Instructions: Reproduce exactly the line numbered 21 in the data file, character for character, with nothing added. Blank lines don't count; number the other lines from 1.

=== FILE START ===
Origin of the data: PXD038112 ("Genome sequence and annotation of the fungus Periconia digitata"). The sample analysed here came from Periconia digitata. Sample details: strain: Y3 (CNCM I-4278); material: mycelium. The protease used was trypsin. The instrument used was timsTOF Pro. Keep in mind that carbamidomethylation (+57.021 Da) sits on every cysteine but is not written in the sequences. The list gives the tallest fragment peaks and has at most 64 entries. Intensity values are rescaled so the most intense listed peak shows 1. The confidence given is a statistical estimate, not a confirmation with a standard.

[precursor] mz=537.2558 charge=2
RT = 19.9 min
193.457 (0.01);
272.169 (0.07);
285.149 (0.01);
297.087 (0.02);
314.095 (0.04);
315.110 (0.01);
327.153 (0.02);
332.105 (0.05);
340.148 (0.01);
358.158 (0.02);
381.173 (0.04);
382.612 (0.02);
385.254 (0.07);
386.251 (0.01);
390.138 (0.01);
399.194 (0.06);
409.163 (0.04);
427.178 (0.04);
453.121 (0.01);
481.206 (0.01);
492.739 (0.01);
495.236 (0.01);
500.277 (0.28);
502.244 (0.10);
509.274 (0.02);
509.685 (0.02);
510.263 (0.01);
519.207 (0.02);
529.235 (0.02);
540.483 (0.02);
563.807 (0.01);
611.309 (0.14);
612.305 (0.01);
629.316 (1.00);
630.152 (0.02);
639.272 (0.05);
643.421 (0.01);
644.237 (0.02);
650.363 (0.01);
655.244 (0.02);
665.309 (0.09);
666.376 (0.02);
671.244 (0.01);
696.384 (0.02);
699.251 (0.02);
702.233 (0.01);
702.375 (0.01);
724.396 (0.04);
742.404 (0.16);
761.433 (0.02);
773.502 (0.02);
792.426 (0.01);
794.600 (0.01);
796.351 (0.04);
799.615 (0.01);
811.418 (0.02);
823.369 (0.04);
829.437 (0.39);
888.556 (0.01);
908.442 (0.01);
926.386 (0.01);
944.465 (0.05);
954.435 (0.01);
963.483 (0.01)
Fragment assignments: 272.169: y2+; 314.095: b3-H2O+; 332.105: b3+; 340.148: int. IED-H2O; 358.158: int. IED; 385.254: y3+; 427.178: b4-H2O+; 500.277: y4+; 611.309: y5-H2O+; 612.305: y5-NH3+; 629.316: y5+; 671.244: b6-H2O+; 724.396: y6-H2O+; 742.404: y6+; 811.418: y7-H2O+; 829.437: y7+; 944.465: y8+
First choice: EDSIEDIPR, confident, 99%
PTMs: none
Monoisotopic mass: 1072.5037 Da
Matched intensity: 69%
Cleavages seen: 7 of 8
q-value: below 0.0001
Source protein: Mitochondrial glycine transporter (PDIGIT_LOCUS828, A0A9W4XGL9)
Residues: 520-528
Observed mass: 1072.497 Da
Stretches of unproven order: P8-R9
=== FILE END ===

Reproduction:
427.178 (0.04);